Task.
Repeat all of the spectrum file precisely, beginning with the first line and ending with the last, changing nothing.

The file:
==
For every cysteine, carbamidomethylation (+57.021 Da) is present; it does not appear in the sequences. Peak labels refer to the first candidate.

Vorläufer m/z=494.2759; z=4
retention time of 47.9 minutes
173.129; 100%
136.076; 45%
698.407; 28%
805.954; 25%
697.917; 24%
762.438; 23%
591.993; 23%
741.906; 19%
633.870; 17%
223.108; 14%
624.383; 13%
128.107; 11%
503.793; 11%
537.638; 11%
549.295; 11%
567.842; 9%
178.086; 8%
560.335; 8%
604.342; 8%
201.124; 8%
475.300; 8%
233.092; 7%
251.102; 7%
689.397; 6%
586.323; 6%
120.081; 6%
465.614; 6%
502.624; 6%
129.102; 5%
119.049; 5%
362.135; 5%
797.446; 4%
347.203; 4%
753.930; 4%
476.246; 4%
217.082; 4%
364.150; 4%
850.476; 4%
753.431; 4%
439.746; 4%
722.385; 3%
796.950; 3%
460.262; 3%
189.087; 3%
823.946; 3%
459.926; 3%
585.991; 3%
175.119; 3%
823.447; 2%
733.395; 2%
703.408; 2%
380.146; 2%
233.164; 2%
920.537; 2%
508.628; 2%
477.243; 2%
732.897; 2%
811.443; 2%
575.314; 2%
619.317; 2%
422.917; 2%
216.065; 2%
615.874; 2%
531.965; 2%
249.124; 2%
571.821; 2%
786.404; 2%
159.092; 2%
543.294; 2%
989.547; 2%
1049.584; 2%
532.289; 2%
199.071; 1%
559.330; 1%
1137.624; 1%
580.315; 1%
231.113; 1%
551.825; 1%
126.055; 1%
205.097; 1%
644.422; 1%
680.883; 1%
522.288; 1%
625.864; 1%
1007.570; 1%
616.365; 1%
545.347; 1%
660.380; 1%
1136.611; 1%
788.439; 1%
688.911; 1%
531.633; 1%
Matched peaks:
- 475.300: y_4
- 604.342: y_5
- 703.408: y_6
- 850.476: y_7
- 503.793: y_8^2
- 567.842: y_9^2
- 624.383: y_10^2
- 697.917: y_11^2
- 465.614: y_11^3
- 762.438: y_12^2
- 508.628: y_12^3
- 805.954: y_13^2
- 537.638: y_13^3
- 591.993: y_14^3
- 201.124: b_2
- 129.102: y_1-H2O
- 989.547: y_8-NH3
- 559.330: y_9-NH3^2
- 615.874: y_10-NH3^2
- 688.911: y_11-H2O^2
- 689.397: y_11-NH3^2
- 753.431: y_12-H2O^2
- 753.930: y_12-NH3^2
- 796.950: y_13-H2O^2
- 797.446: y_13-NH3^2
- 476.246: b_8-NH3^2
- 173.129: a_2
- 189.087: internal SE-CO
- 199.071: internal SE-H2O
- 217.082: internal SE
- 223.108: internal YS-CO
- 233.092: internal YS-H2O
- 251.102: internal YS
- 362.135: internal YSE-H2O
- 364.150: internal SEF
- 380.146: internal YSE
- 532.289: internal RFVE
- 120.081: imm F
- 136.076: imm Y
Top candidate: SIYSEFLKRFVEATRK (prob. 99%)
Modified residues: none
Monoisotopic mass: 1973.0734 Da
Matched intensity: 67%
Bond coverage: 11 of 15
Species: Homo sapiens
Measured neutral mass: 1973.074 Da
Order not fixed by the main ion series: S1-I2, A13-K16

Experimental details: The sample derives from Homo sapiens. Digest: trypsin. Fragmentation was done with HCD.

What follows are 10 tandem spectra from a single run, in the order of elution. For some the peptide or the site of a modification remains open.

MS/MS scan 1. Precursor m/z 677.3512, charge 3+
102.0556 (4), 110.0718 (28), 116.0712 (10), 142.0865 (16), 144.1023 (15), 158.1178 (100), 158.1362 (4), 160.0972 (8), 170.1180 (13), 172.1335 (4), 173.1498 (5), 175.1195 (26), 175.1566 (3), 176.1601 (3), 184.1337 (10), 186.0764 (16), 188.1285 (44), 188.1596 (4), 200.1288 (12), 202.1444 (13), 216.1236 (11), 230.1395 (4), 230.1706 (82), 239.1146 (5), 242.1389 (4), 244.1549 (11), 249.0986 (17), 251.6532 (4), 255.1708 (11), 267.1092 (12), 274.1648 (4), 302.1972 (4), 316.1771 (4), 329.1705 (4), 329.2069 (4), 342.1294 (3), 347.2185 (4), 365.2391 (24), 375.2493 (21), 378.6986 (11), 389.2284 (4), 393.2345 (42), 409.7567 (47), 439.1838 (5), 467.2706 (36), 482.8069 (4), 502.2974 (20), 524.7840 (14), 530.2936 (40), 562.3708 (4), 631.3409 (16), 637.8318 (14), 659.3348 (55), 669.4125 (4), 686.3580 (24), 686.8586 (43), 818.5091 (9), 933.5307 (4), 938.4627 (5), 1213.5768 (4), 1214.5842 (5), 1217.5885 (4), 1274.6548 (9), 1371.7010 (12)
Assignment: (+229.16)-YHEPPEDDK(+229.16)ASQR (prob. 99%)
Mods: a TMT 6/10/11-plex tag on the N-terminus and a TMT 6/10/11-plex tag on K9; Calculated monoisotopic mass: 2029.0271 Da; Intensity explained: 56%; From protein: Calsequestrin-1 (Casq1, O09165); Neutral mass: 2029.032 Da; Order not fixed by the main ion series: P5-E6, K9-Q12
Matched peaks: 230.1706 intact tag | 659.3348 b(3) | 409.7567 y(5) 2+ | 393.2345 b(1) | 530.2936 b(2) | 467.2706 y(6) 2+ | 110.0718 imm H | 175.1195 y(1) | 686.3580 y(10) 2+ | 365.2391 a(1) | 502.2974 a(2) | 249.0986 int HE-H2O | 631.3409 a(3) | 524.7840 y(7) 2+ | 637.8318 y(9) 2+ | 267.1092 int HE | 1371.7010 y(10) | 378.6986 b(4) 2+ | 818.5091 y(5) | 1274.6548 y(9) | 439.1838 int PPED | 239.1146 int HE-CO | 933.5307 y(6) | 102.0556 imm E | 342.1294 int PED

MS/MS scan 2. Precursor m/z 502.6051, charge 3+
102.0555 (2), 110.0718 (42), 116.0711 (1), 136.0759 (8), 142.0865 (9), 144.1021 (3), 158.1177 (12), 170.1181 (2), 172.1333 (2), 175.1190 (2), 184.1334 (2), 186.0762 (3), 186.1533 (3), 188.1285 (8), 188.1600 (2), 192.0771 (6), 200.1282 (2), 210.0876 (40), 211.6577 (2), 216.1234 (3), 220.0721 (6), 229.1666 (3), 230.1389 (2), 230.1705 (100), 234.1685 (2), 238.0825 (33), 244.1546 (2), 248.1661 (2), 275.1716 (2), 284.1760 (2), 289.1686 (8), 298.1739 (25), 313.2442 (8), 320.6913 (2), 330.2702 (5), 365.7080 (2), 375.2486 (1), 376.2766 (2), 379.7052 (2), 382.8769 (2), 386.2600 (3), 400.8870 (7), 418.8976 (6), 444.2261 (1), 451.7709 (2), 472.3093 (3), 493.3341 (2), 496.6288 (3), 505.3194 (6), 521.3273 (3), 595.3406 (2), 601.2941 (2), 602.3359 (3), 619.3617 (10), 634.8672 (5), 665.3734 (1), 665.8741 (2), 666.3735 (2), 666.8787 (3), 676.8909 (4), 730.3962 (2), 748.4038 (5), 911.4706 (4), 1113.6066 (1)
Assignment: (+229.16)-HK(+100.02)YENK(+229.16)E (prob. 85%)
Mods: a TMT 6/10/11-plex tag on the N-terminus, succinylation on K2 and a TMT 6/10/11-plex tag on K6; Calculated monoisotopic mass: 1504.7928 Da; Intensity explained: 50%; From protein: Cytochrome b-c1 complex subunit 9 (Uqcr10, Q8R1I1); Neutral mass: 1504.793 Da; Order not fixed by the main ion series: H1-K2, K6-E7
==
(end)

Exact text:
For every cysteine, carbamidomethylation (+57.021 Da) is present; it does not appear in the sequences. Peak labels refer to the first candidate.

Vorläufer m/z=494.2759; z=4
retention time of 47.9 minutes
173.129; 100%
136.076; 45%
698.407; 28%
805.954; 25%
697.917; 24%
762.438; 23%
591.993; 23%
741.906; 19%
633.870; 17%
223.108; 14%
624.383; 13%
128.107; 11%
503.793; 11%
537.638; 11%
549.295; 11%
567.842; 9%
178.086; 8%
560.335; 8%
604.342; 8%
201.124; 8%
475.300; 8%
233.092; 7%
251.102; 7%
689.397; 6%
586.323; 6%
120.081; 6%
465.614; 6%
502.624; 6%
129.102; 5%
119.049; 5%
362.135; 5%
797.446; 4%
347.203; 4%
753.930; 4%
476.246; 4%
217.082; 4%
364.150; 4%
850.476; 4%
753.431; 4%
439.746; 4%
722.385; 3%
796.950; 3%
460.262; 3%
189.087; 3%
823.946; 3%
459.926; 3%
585.991; 3%
175.119; 3%
823.447; 2%
733.395; 2%
703.408; 2%
380.146; 2%
233.164; 2%
920.537; 2%
508.628; 2%
477.243; 2%
732.897; 2%
811.443; 2%
575.314; 2%
619.317; 2%
422.917; 2%
216.065; 2%
615.874; 2%
531.965; 2%
249.124; 2%
571.821; 2%
786.404; 2%
159.092; 2%
543.294; 2%
989.547; 2%
1049.584; 2%
532.289; 2%
199.071; 1%
559.330; 1%
1137.624; 1%
580.315; 1%
231.113; 1%
551.825; 1%
126.055; 1%
205.097; 1%
644.422; 1%
680.883; 1%
522.288; 1%
625.864; 1%
1007.570; 1%
616.365; 1%
545.347; 1%
660.380; 1%
1136.611; 1%
788.439; 1%
688.911; 1%
531.633; 1%
Matched peaks:
- 475.300: y_4
- 604.342: y_5
- 703.408: y_6
- 850.476: y_7
- 503.793: y_8^2
- 567.842: y_9^2
- 624.383: y_10^2
- 697.917: y_11^2
- 465.614: y_11^3
- 762.438: y_12^2
- 508.628: y_12^3
- 805.954: y_13^2
- 537.638: y_13^3
- 591.993: y_14^3
- 201.124: b_2
- 129.102: y_1-H2O
- 989.547: y_8-NH3
- 559.330: y_9-NH3^2
- 615.874: y_10-NH3^2
- 688.911: y_11-H2O^2
- 689.397: y_11-NH3^2
- 753.431: y_12-H2O^2
- 753.930: y_12-NH3^2
- 796.950: y_13-H2O^2
- 797.446: y_13-NH3^2
- 476.246: b_8-NH3^2
- 173.129: a_2
- 189.087: internal SE-CO
- 199.071: internal SE-H2O
- 217.082: internal SE
- 223.108: internal YS-CO
- 233.092: internal YS-H2O
- 251.102: internal YS
- 362.135: internal YSE-H2O
- 364.150: internal SEF
- 380.146: internal YSE
- 532.289: internal RFVE
- 120.081: imm F
- 136.076: imm Y
Top candidate: SIYSEFLKRFVEATRK (prob. 99%)
Modified residues: none
Monoisotopic mass: 1973.0734 Da
Matched intensity: 67%
Bond coverage: 11 of 15
Species: Homo sapiens
Measured neutral mass: 1973.074 Da
Order not fixed by the main ion series: S1-I2, A13-K16

Experimental details: The sample derives from Homo sapiens. Digest: trypsin. Fragmentation was done with HCD.

What follows are 10 tandem spectra from a single run, in the order of elution. For some the peptide or the site of a modification remains open.

MS/MS scan 1. Precursor m/z 677.3512, charge 3+
102.0556 (4), 110.0718 (28), 116.0712 (10), 142.0865 (16), 144.1023 (15), 158.1178 (100), 158.1362 (4), 160.0972 (8), 170.1180 (13), 172.1335 (4), 173.1498 (5), 175.1195 (26), 175.1566 (3), 176.1601 (3), 184.1337 (10), 186.0764 (16), 188.1285 (44), 188.1596 (4), 200.1288 (12), 202.1444 (13), 216.1236 (11), 230.1395 (4), 230.1706 (82), 239.1146 (5), 242.1389 (4), 244.1549 (11), 249.0986 (17), 251.6532 (4), 255.1708 (11), 267.1092 (12), 274.1648 (4), 302.1972 (4), 316.1771 (4), 329.1705 (4), 329.2069 (4), 342.1294 (3), 347.2185 (4), 365.2391 (24), 375.2493 (21), 378.6986 (11), 389.2284 (4), 393.2345 (42), 409.7567 (47), 439.1838 (5), 467.2706 (36), 482.8069 (4), 502.2974 (20), 524.7840 (14), 530.2936 (40), 562.3708 (4), 631.3409 (16), 637.8318 (14), 659.3348 (55), 669.4125 (4), 686.3580 (24), 686.8586 (43), 818.5091 (9), 933.5307 (4), 938.4627 (5), 1213.5768 (4), 1214.5842 (5), 1217.5885 (4), 1274.6548 (9), 1371.7010 (12)
Assignment: (+229.16)-YHEPPEDDK(+229.16)ASQR (prob. 99%)
Mods: a TMT 6/10/11-plex tag on the N-terminus and a TMT 6/10/11-plex tag on K9; Calculated monoisotopic mass: 2029.0271 Da; Intensity explained: 56%; From protein: Calsequestrin-1 (Casq1, O09165); Neutral mass: 2029.032 Da; Order not fixed by the main ion series: P5-E6, K9-Q12
Matched peaks: 230.1706 intact tag | 659.3348 b(3) | 409.7567 y(5) 2+ | 393.2345 b(1) | 530.2936 b(2) | 467.2706 y(6) 2+ | 110.0718 imm H | 175.1195 y(1) | 686.3580 y(10) 2+ | 365.2391 a(1) | 502.2974 a(2) | 249.0986 int HE-H2O | 631.3409 a(3) | 524.7840 y(7) 2+ | 637.8318 y(9) 2+ | 267.1092 int HE | 1371.7010 y(10) | 378.6986 b(4) 2+ | 818.5091 y(5) | 1274.6548 y(9) | 439.1838 int PPED | 239.1146 int HE-CO | 933.5307 y(6) | 102.0556 imm E | 342.1294 int PED

MS/MS scan 2. Precursor m/z 502.6051, charge 3+
102.0555 (2), 110.0718 (42), 116.0711 (1), 136.0759 (8), 142.0865 (9), 144.1021 (3), 158.1177 (12), 170.1181 (2), 172.1333 (2), 175.1190 (2), 184.1334 (2), 186.0762 (3), 186.1533 (3), 188.1285 (8), 188.1600 (2), 192.0771 (6), 200.1282 (2), 210.0876 (40), 211.6577 (2), 216.1234 (3), 220.0721 (6), 229.1666 (3), 230.1389 (2), 230.1705 (100), 234.1685 (2), 238.0825 (33), 244.1546 (2), 248.1661 (2), 275.1716 (2), 284.1760 (2), 289.1686 (8), 298.1739 (25), 313.2442 (8), 320.6913 (2), 330.2702 (5), 365.7080 (2), 375.2486 (1), 376.2766 (2), 379.7052 (2), 382.8769 (2), 386.2600 (3), 400.8870 (7), 418.8976 (6), 444.2261 (1), 451.7709 (2), 472.3093 (3), 493.3341 (2), 496.6288 (3), 505.3194 (6), 521.3273 (3), 595.3406 (2), 601.2941 (2), 602.3359 (3), 619.3617 (10), 634.8672 (5), 665.3734 (1), 665.8741 (2), 666.3735 (2), 666.8787 (3), 676.8909 (4), 730.3962 (2), 748.4038 (5), 911.4706 (4), 1113.6066 (1)
Assignment: (+229.16)-HK(+100.02)YENK(+229.16)E (prob. 85%)
Mods: a TMT 6/10/11-plex tag on the N-terminus, succinylation on K2 and a TMT 6/10/11-plex tag on K6; Calculated monoisotopic mass: 1504.7928 Da; Intensity explained: 50%; From protein: Cytochrome b-c1 complex subunit 9 (Uqcr10, Q8R1I1); Neutral mass: 1504.793 Da; Order not fixed by the main ion series: H1-K2, K6-E7